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Monday, Oct. 5, 2015
Let's go for a RidePosted Monday, January 24, 2011, at 9:26 AM
For many people driving means freedom! Teenagers just can't wait until they are 16 and can drive. Providing "Mom's Taxi Service" probably sometimes makes "Mom" wish she didn't have driving privileges, but in general folks who can drive are very glad that they can and would be very upset if that privilege was taken away.
Driving means being responsible for the safety of yourself, your passengers, other drivers and pedestrians. There is no magic number of years that, when reached, means you should stop driving. However, age does bring on physical changes that sometimes create new driving challenges. For example some loss of hearing makes it more difficult to hear another motorist coming up beside you or honking at you, it may make it more difficult to hear an emergency vehicle with its sirens on telling you to pull over to let them pass. Failing eyesight may make night driving more difficult, seeing the edge of the road, reading road signs, or seeing a pedestrian. Your flexibility and strength may diminish, that can impair your ability to move quickly from the gas pedal to the brake pedal or to turn your head to check beside or behind you as you drive.
Some questions to ask yourself to help you determine whether or not you are a safe driver:
Do I sometimes come too close to other vehicles?
Do other drivers honk at me a lot?
Do I have to brake harder than normal to stop?
Have passengers ever told me that my driving makes them nervous?
Do I often become angry while driving?
If you answered yes to any of these questions it may be time to make some changes in your driving habits.
Following are some steps you can take:
Drive only in daylight, avoid rush hour
Drive on roads where traffic and speed are most comfortable for you
Don't drive when you are ill, upset or stressed
Turn your head, use your mirrors and look over your shoulder to see what's beside and behind you
On long trips take frequent rest stops and consider bringing along someone to read maps and give directions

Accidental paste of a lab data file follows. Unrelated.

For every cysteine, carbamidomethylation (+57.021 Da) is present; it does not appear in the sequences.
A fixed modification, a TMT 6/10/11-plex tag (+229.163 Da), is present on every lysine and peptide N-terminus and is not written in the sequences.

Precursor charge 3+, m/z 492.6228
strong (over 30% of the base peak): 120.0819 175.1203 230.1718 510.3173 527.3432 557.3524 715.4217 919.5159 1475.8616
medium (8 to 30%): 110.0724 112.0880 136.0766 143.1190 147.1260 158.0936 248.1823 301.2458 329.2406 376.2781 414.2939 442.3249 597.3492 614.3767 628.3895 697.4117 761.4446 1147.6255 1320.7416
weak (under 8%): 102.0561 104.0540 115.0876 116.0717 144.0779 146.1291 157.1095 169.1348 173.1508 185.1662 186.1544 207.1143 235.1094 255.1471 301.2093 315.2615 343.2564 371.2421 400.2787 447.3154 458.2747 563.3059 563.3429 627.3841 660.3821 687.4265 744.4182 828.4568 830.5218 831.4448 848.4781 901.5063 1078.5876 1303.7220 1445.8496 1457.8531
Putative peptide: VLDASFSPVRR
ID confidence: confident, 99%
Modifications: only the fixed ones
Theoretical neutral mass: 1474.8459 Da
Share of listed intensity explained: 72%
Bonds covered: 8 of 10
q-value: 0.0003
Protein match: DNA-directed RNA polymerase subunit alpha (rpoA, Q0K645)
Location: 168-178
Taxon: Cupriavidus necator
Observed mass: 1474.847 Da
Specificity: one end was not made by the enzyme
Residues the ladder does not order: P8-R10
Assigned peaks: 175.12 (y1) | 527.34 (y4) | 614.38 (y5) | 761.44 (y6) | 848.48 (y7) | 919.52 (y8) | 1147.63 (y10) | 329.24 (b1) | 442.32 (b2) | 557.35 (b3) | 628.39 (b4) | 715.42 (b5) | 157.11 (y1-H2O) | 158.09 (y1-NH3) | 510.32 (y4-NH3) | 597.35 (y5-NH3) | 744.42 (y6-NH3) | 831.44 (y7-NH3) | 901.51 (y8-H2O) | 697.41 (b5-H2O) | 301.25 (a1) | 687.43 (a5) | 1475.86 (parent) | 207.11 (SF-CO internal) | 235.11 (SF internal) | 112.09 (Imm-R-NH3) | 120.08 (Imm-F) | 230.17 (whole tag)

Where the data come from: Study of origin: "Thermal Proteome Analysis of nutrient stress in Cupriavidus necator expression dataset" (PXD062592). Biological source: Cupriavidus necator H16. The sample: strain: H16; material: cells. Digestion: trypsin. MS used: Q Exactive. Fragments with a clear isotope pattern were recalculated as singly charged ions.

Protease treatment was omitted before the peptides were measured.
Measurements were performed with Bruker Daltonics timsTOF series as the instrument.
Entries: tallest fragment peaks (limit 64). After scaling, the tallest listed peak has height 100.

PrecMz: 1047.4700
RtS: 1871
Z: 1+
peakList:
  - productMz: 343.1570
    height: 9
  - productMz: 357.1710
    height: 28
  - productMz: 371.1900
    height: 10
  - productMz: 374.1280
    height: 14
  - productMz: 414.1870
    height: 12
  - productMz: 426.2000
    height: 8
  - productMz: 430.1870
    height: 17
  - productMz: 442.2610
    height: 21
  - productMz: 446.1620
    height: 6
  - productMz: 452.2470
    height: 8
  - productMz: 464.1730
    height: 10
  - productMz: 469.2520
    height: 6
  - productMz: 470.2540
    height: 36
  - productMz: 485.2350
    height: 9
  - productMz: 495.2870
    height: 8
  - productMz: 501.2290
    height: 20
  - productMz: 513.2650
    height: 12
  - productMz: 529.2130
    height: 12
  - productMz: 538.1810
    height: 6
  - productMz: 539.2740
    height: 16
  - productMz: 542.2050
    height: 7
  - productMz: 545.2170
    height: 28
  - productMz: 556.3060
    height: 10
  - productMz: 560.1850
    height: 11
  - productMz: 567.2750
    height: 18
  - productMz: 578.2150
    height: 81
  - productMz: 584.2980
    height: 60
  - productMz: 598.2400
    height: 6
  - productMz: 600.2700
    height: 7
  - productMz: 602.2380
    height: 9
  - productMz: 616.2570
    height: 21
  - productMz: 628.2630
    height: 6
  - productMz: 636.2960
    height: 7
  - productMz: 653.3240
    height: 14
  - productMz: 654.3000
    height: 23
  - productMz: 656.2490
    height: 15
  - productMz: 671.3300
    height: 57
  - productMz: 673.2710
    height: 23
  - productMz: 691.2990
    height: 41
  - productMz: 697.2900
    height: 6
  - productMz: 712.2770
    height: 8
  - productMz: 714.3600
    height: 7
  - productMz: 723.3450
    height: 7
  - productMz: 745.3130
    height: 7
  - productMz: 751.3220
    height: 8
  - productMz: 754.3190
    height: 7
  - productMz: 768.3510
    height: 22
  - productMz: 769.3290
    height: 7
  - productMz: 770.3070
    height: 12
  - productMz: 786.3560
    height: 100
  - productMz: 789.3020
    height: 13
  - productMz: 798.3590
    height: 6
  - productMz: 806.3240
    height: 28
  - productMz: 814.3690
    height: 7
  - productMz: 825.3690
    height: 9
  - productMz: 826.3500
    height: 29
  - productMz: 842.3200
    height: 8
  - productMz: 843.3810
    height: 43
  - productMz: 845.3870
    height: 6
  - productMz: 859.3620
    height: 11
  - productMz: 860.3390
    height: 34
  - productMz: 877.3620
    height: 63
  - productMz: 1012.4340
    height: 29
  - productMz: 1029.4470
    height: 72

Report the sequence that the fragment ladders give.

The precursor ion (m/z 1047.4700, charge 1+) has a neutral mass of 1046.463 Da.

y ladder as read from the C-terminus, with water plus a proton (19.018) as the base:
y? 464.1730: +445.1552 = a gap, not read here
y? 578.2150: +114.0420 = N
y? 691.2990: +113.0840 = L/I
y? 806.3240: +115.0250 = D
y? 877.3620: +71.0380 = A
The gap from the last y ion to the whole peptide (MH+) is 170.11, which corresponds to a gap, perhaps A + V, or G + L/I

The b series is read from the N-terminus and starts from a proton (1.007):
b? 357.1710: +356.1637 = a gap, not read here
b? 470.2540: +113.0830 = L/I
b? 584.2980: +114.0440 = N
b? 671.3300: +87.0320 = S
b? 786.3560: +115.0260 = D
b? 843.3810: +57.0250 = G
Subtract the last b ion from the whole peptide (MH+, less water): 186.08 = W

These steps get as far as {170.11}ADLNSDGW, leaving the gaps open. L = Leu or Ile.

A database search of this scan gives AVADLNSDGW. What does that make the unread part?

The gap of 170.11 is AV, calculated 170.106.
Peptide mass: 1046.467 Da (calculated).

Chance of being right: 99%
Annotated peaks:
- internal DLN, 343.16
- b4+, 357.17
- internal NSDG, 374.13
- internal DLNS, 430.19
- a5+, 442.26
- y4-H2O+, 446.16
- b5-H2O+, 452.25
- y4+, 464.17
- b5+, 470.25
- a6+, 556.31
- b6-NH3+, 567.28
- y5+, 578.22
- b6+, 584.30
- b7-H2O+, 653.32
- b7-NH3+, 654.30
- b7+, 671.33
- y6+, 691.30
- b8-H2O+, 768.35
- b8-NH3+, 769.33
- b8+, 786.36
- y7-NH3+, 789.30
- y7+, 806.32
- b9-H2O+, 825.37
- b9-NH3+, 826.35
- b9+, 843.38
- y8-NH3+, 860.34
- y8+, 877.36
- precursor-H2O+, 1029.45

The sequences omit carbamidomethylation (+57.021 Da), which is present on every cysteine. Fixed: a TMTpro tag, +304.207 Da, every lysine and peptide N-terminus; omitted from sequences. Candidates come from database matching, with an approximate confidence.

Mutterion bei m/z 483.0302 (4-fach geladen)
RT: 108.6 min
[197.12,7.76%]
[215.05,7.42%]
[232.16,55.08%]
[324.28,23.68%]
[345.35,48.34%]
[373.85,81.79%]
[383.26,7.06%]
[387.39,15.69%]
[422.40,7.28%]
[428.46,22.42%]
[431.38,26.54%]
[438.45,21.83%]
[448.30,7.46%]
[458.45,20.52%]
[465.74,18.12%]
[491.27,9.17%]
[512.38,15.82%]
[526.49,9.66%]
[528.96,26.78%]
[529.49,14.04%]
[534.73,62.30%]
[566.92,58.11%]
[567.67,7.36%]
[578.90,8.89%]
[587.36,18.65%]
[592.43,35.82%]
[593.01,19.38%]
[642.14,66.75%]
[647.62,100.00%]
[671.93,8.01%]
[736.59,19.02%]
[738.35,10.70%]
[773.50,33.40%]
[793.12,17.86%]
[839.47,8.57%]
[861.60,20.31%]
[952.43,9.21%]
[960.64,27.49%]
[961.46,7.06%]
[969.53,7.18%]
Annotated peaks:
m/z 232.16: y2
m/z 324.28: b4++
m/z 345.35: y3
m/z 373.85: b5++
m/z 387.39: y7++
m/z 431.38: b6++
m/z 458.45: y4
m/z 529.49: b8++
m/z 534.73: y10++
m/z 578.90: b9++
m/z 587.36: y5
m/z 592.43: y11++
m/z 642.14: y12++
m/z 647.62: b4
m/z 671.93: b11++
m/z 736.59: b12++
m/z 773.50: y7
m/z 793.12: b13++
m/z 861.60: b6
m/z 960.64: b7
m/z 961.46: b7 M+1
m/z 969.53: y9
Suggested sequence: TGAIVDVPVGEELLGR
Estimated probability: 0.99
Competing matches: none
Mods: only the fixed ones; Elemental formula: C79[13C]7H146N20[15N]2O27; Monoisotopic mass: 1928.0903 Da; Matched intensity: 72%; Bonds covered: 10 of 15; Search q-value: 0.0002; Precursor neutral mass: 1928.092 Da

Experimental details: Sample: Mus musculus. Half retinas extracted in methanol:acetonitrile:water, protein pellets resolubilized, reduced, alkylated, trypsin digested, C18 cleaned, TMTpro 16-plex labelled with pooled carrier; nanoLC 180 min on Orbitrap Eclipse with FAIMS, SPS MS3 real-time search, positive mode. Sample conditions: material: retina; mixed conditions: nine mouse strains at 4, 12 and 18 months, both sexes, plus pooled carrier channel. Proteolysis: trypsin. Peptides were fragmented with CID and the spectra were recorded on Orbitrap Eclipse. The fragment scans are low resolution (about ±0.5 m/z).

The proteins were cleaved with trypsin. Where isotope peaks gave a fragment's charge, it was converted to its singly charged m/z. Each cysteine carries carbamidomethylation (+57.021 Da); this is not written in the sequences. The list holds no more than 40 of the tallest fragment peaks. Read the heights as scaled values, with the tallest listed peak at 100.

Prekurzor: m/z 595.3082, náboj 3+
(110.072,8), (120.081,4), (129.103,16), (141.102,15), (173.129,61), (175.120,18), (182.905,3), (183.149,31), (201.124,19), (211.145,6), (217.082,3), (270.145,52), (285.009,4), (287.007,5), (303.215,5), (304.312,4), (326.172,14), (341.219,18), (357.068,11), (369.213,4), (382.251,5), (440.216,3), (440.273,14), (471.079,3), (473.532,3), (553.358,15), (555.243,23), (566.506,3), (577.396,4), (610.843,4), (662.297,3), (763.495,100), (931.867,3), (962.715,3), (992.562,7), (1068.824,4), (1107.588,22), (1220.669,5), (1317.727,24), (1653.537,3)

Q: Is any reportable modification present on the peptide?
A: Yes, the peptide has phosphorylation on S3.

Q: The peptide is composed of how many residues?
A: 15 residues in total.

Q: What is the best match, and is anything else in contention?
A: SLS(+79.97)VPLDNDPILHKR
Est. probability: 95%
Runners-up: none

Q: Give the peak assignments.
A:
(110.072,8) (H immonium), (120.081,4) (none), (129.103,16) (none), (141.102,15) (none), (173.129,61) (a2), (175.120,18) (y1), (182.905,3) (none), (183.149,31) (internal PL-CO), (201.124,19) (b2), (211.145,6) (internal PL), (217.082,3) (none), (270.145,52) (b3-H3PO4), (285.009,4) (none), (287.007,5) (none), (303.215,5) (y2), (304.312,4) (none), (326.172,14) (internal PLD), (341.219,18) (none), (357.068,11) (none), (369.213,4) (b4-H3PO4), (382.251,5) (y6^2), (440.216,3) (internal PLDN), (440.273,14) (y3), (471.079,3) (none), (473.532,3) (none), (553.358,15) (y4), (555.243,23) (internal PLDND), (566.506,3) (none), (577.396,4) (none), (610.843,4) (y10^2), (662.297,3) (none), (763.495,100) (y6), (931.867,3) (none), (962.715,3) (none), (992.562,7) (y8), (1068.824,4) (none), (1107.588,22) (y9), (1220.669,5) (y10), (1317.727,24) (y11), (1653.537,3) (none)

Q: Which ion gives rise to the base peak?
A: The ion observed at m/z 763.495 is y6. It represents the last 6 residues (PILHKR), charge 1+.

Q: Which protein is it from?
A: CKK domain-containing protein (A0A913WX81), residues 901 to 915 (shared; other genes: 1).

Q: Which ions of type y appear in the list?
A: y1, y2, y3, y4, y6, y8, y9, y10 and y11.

Even by taking all precautions, the fact is that each of us, if we live long enough, will outlive our ability to drive. We have children of older drivers calling our office periodically asking for assistance in taking the "keys away" from Mom or Dad. This is never easy; it seems to always lead to hurt feelings, anger and sometimes tears.
This is why I am writing a letter to my children that reads "when two or more of the following people (I'll have their names listed) have determined that it is unsafe for me to drive I promise to give up my driving privileges." Now, you will notice that I said "I" am writing this letter...my husband says "No way! I'm not leaving that decision up to any of those people!" (And I'm sure he wouldn't want my name on the list because I already grip about his driving!) To get him to stop driving when the time comes we may have to resort to the standard ways, either have him tested by a certified driving rehabilitation specialist or have his physician check him and make a recommendation. People generally take it better coming from someone other than their own family members.
When a family does have to make that difficult decision and take the keys against their loved ones wishes they need to remember that taking the keys is only part of the duty. If they take away the driving privileges they should be prepared to offer alternatives. Someone to take the elderly person shopping, barber or beauty shop, doctor and other necessary places but just meeting the necessities is not always enough. Try to put yourself into their shoes and think how lonely it may be for them not getting to go places they are used to going and seeing people they are used to seeing. Try to find friends who will take them out sometimes just for a drive, or to run errands with them. It makes a nice break for everyone.
For more information or to learn about a course for mature drives contact: The National Safety Council toll free at 1-800-621-7619 or AARP 55 Alive at 1-888-227-7669 also toll free.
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Ruth Dockins is the Public Information Director for the Southeast Missouri Area Agency on Aging and author of 'Age Spots,' a column/blog which is featured in several Southeast Missouri newspapers and is devoted to seniors and senior lifestyles.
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